I have to say, there were many days that dawned with me thinking I would NEVER make it through this past year. It has been a year of trials, with not nearly as many tribulations. It always seems easier to take the bumps in the road when they are fairly balanced with the high points. When you seem to be continually hitting bumps, it can get overwhelming pretty quickly.
New Years Eve brought mixed emotions for me. The past week held another trip to Raleigh for follow up testing for Samson. He had some concerning bloodwork over the last few weeks, and coupled with a less-than-stellar personality change, I felt it was best to listen to my gut a little earlier this time. It was a mixed-blessing trip. His ultrasound showed a massive improvement in his lungs, which was a big relief after the physical exam had revealed some continuing noise on the right side and trachea. There were minimal signs of scarring in the pleural tissue on the right, which could simply be a result of the trauma from his bout of pneumonia. Then they whisked him off to x-ray, and took multiple thorax views. Those were better, but still revealed a slight amount of inflammation in the bronchials - the tiny airways that the lungs push oxygen out of. It made sense when added to the clinical signs, (the noise heard on examination) that this residual inflammation is the cause. Thankfully, all signs of fluid from the pneumonia have dissapated, and this last bit of inflammation could either be still resolving from the initial insult, or it could be a continued sign of some sort of inflammatory airway condition. It is hard to say, so for the moment, we have started a program of controlling it environmentally. The normal therapy would involve a course of steroids, but that would be the worst type of treatment to subject an EPM horse to.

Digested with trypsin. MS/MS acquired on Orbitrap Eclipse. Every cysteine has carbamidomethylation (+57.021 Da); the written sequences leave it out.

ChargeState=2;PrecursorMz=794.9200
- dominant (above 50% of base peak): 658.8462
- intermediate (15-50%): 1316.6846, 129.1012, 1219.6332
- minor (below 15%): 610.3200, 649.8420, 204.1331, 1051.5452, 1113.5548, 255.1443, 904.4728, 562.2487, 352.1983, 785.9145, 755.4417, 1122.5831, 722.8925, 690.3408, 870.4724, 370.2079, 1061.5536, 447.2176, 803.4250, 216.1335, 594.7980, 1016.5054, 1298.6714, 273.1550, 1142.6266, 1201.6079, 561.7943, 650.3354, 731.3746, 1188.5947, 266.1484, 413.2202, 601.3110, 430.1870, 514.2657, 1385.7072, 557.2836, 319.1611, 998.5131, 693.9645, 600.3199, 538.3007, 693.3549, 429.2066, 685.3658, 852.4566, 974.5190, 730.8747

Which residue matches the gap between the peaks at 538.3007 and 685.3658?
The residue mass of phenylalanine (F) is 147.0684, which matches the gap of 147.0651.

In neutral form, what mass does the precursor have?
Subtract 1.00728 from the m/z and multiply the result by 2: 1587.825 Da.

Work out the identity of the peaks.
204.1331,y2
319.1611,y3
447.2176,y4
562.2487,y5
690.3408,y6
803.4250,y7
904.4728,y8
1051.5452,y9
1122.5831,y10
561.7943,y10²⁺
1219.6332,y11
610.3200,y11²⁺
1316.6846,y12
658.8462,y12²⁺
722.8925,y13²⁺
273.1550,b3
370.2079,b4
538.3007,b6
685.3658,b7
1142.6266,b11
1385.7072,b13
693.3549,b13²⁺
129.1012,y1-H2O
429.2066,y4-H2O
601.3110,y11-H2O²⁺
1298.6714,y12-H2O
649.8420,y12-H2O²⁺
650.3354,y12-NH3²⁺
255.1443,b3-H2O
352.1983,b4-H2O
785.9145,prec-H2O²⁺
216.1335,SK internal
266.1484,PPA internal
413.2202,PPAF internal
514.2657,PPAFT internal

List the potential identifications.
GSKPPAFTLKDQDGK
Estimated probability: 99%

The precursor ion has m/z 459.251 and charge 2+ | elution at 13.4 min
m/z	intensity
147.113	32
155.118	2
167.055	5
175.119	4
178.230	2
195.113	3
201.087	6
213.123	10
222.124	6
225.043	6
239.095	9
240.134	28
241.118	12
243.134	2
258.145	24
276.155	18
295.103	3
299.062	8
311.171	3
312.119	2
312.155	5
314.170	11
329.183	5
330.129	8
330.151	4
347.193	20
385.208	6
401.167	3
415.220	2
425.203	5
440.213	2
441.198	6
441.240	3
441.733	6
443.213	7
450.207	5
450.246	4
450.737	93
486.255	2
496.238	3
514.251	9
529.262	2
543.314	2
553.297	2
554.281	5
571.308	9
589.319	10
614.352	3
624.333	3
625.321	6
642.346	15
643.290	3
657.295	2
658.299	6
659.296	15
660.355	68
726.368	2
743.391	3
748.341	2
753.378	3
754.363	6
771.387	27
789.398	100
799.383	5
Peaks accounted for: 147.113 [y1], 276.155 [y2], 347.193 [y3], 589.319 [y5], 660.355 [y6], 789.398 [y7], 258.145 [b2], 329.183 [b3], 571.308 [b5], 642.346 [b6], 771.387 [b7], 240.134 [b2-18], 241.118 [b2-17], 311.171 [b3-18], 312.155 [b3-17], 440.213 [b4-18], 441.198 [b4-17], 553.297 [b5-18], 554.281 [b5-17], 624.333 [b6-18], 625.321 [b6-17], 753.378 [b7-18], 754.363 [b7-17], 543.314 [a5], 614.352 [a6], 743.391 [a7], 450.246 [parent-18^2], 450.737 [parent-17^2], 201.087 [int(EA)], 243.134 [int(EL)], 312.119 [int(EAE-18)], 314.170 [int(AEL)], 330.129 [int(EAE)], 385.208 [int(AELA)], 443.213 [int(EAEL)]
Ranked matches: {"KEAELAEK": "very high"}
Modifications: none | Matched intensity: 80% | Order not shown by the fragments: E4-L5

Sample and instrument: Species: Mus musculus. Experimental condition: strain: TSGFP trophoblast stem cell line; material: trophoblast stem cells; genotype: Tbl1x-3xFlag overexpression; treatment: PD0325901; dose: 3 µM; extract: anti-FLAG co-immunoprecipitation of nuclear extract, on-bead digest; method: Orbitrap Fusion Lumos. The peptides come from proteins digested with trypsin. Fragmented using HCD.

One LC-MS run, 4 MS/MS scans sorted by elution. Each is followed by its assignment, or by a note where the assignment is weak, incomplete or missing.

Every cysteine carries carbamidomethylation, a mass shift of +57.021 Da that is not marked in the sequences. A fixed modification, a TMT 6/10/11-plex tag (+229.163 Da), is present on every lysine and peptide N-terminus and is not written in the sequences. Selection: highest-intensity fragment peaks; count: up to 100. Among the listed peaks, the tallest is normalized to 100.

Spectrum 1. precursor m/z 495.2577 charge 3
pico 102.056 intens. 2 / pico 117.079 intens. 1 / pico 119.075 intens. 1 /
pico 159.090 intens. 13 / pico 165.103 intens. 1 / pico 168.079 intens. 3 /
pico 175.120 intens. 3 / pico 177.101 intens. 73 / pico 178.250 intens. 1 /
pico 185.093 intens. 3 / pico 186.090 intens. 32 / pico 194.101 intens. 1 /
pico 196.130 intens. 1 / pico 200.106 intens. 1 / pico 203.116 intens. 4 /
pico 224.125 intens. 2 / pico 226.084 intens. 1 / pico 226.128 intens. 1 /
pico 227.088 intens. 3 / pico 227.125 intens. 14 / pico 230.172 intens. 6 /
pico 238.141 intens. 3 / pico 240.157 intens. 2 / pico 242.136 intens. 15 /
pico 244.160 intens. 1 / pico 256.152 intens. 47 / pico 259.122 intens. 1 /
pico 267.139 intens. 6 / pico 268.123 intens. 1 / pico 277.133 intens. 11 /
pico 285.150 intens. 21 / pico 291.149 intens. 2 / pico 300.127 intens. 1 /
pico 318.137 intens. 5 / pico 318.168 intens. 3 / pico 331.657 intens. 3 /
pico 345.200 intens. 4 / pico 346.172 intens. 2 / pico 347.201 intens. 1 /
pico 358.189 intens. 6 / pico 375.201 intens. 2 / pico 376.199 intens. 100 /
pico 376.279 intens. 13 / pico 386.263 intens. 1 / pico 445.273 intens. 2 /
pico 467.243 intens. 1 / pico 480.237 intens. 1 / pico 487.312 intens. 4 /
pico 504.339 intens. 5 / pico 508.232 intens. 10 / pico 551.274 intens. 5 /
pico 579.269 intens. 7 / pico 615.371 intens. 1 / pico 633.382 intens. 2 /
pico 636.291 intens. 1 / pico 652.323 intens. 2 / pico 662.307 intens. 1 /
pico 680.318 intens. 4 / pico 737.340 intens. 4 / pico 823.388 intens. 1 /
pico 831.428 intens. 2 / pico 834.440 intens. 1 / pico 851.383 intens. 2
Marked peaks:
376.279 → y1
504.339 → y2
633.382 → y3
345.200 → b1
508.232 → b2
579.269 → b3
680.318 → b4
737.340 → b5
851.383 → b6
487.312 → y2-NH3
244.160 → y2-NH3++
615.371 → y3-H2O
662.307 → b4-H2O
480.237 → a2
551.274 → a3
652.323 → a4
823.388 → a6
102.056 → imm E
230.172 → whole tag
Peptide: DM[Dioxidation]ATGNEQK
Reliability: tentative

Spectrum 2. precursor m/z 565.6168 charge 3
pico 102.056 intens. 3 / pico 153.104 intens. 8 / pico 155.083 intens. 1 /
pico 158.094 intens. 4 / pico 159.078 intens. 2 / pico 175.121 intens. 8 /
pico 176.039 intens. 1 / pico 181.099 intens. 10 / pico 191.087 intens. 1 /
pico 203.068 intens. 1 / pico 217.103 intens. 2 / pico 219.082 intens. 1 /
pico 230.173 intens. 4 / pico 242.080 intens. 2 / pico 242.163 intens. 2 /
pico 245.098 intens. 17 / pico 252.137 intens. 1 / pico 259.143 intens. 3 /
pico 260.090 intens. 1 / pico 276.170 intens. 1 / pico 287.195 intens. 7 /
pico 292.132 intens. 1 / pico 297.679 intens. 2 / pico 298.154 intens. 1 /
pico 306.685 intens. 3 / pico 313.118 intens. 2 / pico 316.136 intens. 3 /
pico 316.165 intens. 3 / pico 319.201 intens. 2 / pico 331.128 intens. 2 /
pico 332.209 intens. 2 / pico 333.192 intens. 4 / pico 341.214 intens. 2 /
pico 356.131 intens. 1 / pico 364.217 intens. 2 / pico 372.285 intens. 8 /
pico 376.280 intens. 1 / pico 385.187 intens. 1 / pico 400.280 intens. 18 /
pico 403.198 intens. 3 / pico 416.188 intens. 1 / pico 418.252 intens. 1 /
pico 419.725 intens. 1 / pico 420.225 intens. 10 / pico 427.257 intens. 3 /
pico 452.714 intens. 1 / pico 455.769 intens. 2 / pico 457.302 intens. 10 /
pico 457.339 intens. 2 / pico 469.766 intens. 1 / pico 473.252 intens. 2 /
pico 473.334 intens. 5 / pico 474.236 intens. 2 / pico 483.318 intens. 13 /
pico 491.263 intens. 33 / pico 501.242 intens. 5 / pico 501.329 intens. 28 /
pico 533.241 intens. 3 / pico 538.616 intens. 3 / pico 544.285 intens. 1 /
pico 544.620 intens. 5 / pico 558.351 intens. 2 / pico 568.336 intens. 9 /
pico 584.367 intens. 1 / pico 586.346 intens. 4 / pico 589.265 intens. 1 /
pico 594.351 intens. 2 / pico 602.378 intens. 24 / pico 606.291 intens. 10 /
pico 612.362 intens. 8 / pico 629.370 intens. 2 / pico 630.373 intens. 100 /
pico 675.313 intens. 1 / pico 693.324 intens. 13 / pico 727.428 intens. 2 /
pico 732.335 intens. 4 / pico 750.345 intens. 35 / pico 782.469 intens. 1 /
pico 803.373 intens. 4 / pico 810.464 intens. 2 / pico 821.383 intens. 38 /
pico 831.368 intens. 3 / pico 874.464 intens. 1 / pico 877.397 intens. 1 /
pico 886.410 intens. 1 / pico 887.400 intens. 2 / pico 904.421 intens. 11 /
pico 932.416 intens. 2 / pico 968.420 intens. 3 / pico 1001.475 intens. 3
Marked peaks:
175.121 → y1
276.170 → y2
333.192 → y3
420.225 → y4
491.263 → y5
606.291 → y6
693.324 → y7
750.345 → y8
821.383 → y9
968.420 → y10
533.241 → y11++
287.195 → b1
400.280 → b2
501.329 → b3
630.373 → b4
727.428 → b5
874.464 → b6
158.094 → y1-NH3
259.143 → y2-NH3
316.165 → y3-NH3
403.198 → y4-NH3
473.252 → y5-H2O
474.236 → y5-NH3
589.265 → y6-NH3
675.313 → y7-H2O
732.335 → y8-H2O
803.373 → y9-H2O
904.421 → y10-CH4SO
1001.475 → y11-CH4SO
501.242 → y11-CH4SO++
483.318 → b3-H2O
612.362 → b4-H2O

Speaking of EPM. It appears that all the signs we have been seeing over the past month are mainly being chalked up to that evil disease. We were about to start treatment a few weeks ago, when the bloodwork indicated something else could be going on. Whatever was going on has completely resolved, so we are chalking it up to the stress of the move to the new farm, and his lower immune function; as his bloodwork was completely normal at State. The bouts of lethargy, depressed, and decreased appetite seem to be correlated to the progression of the EPM, and Dr Edwards noticed a visable difference in his neurologic status immediately - an increased gait abnormality, paired with a bit of swaying, as well as the slight toe dragging he had developed over the last week with his right hind. It is amazing that out of all three of those signs, the only one I had honed in on was the toe dragging. It can be so hard to monitor the minute changes when you see them on a daily basis - even when you are watching like a hawk.